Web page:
5. 5. Center for Risk Science and Public Health Hazard Identification and Causality •  Hazard identification is really about judging the weight of evidence for a causal relationship between an agent and an outcome •  All of our sources of information have uncertainty •  Epidemiology – bias, confounding, conflicting data •  Toxicology – relevance of animal models, relevance of high doses, what is adverse response?
  6. 6. Center for Risk Science and Public Health Some Definitions •  “The purpose of hazard assessment is to review and evaluate data pertinent to two questions: (1) whether an agent may pose a carcinogenic hazard to human beings and (2) under what circumstances an identified hazard may be expressed. US EPA - Proposed Guidelines for Carcinogen Risk Assessment EPA/600/ P-92/003C •  “Hazard Identification is the identification of the adverse effects which a substance has the inherent capacity to cause” Commission Directive 93/67/EEC, Article 2
  7. 7. Center for Risk Science and Public Health Types of Adverse Effects •  Acute toxicity •  Irritation •  Corrosivity •  Sensitization •  Repeated dose toxicity •  Mutagenicity •  Carcinogenicity •  Toxicity for reproduction Source: Commission Directive 93/67/EEC, Annex I
  8. 8. Center for Risk Science and Public Health Determining Hazard •  Epidemiology •  Study of disease rates in human populations with, and without exposure to chemical under study •  Can discover a statistical association between exposure and disease •  Rarely can establish causal relationship or mechanism of disease causation •  Toxicology •  Tests in animals •  Measure many potential types of toxicity •  Well controlled experiments •  Have to generalize results across species and to different exposures
  9. 9. Center for Risk Science and Public Health Key Questions in Epidemiology •  Is an association different than would be expected by random chance? •  Have relevant confounders been ruled out? •  Is the association biologically-plausible?
  10. 10. Center for Risk Science and Public Health Random Chance? •  Usually accounted for through tests of statistical significance •  Beware multiple comparisons •  Hypothesis testing or hypothesis generating study?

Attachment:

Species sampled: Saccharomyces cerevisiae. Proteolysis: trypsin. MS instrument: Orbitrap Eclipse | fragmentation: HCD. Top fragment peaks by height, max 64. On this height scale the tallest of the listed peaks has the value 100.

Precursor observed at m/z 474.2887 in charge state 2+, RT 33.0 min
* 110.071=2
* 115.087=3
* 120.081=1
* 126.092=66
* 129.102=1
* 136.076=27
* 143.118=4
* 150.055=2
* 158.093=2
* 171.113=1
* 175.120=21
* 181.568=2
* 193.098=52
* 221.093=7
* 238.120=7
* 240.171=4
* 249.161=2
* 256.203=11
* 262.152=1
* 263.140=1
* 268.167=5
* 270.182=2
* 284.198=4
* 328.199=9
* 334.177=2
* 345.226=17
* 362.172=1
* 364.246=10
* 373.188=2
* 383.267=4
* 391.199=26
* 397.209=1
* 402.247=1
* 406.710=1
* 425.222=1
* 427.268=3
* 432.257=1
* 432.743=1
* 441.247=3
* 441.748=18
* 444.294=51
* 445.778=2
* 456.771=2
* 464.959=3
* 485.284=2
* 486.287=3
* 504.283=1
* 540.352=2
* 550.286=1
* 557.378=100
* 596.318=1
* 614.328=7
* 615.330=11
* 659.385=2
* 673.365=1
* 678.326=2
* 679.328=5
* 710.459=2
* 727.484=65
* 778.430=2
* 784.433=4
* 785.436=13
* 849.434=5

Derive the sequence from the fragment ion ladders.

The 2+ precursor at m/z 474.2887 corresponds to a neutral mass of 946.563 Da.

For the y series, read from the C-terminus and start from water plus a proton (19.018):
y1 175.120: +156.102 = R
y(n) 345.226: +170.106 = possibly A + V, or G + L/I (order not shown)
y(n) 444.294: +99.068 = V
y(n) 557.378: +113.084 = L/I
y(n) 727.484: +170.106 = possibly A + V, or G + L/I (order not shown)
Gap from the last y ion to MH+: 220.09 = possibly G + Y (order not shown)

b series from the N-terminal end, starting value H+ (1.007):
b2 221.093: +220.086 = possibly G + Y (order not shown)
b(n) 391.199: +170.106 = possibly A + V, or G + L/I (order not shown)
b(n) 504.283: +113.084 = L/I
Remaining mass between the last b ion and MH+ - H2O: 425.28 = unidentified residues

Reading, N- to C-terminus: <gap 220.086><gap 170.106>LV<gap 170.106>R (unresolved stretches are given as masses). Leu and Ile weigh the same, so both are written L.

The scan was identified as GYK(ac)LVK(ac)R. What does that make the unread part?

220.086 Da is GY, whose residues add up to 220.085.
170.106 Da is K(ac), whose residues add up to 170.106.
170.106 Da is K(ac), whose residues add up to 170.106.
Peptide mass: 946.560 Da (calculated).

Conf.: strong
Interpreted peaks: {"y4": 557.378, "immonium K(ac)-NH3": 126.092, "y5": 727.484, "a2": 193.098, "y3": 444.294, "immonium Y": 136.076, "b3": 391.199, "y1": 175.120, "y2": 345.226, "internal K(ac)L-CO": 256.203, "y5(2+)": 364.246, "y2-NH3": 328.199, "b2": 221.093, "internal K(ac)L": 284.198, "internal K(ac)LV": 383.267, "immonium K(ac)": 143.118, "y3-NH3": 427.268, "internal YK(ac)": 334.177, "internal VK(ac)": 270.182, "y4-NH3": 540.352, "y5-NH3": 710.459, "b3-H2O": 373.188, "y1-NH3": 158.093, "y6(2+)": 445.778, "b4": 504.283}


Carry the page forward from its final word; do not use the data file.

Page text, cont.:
11. 11. Center for Risk Science and Public Health Coffee Drinking Smoking Pancreatic Cancer Confounding •  One of the most tricky and contentious issues in interpretation of epidemiological studies •  Often “controlled” through statistical methods - questions about adequacy
  12. 12. Center for Risk Science and Public Health Biologically Plausible? •  Is plausibility argument post hoc or part of hypothesis testing? •  Plausible doesn’t mean right •  Important factor in weight of evidence for causality based on epidemiology
  13. 13. Center for Risk Science and Public Health Toxicity Testing •  Tests conducted on animals (usually rodents) to assess and study adverse effects •  Rodents chosen for short life, small size and relatively easy care •  Tests can address acute (1-7 days), subchronic (3-6 months), or chronic (1-2 years) toxicity •  Other tests look at isolated tissues, cells or biomolecules
  14. 14. Center for Risk Science and Public Health Key Questions for Toxicology •  Are animals like humans? (and vice versa) •  Can effects be extrapolated from different exposure levels? •  What is an adverse response?
  15. 15. Center for Risk Science and Public Health Animals to Humans: Cancer Bioassays Question 1 - Animal to Human Extrapolation of Effect •  How well does carcinogenesis translate across species? •  all known human carcinogens are carcinogenic to some animal species under some conditions •  concordance between rats and mice is 71% - very rarely same type of cancer •  concordance between mice and rats is 75% •  male rat to female rat concordance is 87% •  male mouse to female mouse concordance is 89% •  Is there reason to believe that there may be species specific carcinogenic responses? •  d-limonene •  human specific responses?
  16. 16. Center for Risk Science and Public Health •  To maximize sensitivity, rodents are exposed to chemicals at levels 1000 to 10,000 times higher than environmental exposures •  Question 2: Are Carcinogenic effects observed at high doses in animal tests relevant to human responses at low doses? •  Yes •  Mutational theory of carcinogenesis •  Assumption of no threshold for carcinogenic effects •  No •  All toxicological effects have thresholds •  Mechanisms of high dose carcinogenesis will not apply to low dose exposure Dose Extrapolation: Cancer Bioassays
  17. 17. Center for Risk Science and Public Health What is an Adverse Response? Rodent Cancer Bioassays Question 3 - What is a carcinogenic response in an animal bioassay? •  Response in any tested animals? •  In National Toxicology Program bioassays, of all positive studies •  28 % of tests are positive in all 4 sex/species •  16 % are positive in 3 out of 4 •  35 % are positive in 2 out of 4 (usually same species) •  21 % are positive in 1 out of 4 •  What about tumors in rodent organs with no human equivalent? •  Focus on specific tumor types or overall cancer rate?
  18. 18. Center for Risk Science and Public Health Individual Tumor Rates Can Increase Dose ProportionResponding 0.0 10.0 20.0 30.0 40.0 50.0 60.0 70.0 80.0 90.0 100.0 0 1 10 100 liver tumors pulmonary tumors
  19. 19. Center for Risk Science and Public Health Individual Tumor Rates Can Decrease Dose ProportionResponding 0.0 10.0 20.0 30.0 40.0 50.0 60.0 70.0 80.0 90.0 100.0 0 1 10 100 mammary gland tumors uterus tumors